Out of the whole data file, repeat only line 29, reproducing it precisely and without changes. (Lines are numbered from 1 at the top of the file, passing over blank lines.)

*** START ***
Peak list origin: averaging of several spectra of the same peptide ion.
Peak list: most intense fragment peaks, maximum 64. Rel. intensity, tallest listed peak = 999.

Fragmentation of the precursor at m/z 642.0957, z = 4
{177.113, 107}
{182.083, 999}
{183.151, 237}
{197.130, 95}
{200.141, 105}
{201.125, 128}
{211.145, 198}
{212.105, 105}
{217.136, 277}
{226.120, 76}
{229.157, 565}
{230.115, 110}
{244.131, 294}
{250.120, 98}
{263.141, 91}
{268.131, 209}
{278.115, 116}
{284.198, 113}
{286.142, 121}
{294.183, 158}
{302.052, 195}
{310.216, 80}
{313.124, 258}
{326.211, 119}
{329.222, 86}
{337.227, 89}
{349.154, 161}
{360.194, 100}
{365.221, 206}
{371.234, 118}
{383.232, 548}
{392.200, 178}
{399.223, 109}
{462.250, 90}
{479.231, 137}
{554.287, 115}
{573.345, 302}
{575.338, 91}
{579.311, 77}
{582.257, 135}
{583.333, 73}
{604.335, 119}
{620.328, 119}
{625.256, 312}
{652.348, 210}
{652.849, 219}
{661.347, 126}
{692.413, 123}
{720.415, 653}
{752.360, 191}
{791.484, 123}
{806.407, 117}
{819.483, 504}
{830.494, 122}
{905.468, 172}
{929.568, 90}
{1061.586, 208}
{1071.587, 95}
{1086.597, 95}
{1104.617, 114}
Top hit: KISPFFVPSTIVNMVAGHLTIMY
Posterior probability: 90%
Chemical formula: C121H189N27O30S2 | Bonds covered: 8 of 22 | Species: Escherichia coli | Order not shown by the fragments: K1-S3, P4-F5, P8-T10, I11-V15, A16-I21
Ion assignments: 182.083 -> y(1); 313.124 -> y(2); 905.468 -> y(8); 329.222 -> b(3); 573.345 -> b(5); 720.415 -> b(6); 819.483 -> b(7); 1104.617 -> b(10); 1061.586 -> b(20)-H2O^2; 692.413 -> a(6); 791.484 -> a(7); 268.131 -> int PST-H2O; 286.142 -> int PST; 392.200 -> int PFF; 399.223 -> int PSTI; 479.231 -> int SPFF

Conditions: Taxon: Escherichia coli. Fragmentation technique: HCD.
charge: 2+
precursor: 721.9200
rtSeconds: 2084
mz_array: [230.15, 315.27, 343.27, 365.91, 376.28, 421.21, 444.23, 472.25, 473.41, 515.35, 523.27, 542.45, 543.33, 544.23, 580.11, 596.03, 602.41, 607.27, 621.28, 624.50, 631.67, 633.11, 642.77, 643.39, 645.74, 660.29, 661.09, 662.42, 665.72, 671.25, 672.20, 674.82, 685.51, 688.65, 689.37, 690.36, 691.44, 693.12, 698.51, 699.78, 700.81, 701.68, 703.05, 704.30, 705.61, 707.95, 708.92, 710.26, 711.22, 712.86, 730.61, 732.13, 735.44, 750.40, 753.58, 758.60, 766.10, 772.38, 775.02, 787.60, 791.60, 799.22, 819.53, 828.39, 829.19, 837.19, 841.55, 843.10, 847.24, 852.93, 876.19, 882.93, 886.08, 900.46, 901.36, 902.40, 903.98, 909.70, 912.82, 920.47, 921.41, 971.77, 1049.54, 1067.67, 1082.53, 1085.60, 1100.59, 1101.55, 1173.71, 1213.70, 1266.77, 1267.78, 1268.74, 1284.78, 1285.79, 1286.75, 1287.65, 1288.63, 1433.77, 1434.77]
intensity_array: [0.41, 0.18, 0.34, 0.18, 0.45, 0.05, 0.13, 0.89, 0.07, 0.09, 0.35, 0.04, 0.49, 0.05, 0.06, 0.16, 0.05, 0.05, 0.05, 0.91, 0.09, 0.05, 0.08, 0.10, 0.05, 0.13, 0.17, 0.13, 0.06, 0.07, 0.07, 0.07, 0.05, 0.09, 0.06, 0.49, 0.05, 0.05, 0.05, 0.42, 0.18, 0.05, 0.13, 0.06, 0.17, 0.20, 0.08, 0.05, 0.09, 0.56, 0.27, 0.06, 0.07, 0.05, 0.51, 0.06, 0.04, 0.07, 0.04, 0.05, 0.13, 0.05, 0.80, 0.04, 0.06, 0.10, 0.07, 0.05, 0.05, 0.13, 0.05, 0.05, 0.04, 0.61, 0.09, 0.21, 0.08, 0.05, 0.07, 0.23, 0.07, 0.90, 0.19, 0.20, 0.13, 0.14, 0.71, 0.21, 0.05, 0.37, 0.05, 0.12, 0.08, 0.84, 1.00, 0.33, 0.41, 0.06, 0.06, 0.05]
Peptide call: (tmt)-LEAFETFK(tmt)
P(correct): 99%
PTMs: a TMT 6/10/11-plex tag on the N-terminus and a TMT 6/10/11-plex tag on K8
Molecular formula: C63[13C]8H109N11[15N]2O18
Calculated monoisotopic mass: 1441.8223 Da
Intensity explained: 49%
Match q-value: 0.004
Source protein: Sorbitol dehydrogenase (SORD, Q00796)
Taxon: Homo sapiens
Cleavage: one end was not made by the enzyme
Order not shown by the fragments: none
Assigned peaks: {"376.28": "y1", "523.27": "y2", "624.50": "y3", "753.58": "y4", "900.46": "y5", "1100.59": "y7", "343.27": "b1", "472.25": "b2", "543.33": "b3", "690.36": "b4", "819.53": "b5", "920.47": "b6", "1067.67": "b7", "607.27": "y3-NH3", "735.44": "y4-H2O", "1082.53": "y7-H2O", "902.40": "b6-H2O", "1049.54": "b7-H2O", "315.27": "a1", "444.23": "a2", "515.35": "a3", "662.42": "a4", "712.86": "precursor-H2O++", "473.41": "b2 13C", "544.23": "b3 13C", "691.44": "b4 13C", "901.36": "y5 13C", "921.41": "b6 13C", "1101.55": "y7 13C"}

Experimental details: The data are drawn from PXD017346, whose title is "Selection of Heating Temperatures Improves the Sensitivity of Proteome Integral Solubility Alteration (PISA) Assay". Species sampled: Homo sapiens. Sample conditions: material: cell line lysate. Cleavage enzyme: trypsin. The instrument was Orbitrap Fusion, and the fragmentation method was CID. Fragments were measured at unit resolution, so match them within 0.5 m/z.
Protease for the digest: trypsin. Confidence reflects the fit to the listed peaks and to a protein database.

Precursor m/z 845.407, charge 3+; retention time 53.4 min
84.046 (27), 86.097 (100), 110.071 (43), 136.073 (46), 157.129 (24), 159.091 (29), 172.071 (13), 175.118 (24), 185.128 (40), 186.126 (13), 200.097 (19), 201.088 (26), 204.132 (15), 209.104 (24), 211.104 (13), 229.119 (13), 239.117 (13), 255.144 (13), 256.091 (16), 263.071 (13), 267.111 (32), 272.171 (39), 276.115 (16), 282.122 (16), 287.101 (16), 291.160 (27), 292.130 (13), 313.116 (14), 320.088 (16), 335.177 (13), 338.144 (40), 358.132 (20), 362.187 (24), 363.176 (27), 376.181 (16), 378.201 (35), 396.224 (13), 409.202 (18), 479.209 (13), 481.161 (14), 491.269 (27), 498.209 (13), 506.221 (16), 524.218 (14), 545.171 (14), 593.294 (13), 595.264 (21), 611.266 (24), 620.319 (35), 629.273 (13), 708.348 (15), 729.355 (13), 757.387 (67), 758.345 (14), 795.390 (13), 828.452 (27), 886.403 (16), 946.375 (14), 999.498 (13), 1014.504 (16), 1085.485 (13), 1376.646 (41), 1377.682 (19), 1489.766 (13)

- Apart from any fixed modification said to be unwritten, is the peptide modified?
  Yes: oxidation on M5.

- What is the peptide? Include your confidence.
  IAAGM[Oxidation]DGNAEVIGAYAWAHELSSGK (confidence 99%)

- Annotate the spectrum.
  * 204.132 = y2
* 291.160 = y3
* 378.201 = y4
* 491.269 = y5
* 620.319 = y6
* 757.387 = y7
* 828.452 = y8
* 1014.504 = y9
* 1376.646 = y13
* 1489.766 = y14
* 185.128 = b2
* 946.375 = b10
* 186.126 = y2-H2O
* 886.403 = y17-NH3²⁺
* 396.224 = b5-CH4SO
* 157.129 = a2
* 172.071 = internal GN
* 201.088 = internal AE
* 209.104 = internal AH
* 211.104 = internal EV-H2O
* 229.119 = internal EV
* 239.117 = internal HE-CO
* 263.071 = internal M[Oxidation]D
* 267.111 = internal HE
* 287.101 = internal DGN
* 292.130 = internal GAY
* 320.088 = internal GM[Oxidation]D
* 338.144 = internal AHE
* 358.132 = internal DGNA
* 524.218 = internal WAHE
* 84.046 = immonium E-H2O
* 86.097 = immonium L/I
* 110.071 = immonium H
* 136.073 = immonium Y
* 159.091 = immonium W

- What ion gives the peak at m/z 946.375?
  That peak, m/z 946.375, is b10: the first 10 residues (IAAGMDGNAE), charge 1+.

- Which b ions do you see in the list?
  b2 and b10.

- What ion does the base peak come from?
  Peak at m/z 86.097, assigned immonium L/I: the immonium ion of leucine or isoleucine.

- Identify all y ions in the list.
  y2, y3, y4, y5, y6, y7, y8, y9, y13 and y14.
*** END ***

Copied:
{337.227, 89}